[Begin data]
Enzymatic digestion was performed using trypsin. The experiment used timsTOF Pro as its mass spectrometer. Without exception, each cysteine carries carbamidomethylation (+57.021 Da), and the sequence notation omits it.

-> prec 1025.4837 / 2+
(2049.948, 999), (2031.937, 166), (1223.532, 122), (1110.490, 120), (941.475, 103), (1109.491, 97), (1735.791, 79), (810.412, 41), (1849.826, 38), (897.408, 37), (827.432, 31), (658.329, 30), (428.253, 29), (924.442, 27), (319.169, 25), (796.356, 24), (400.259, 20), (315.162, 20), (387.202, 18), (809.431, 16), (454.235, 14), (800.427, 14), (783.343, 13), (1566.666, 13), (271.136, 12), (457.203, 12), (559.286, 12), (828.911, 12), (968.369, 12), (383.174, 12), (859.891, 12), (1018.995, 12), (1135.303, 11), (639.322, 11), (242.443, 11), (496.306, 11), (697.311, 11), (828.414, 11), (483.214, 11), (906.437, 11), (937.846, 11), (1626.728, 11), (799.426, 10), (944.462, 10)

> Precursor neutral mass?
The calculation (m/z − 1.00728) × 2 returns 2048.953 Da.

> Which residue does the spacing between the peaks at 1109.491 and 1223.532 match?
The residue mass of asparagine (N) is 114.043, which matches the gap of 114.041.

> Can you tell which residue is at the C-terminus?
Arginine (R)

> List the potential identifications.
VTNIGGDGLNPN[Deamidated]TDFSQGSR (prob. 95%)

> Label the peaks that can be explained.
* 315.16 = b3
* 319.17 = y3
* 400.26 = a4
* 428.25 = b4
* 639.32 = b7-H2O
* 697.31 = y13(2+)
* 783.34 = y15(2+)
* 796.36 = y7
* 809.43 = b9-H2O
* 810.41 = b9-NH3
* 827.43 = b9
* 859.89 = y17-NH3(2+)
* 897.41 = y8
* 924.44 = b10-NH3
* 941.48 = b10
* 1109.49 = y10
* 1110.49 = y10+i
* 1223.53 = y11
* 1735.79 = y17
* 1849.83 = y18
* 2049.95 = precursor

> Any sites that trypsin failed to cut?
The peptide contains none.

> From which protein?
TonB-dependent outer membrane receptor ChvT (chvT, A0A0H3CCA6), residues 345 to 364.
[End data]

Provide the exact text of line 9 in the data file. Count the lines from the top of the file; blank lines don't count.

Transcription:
Arginine (R)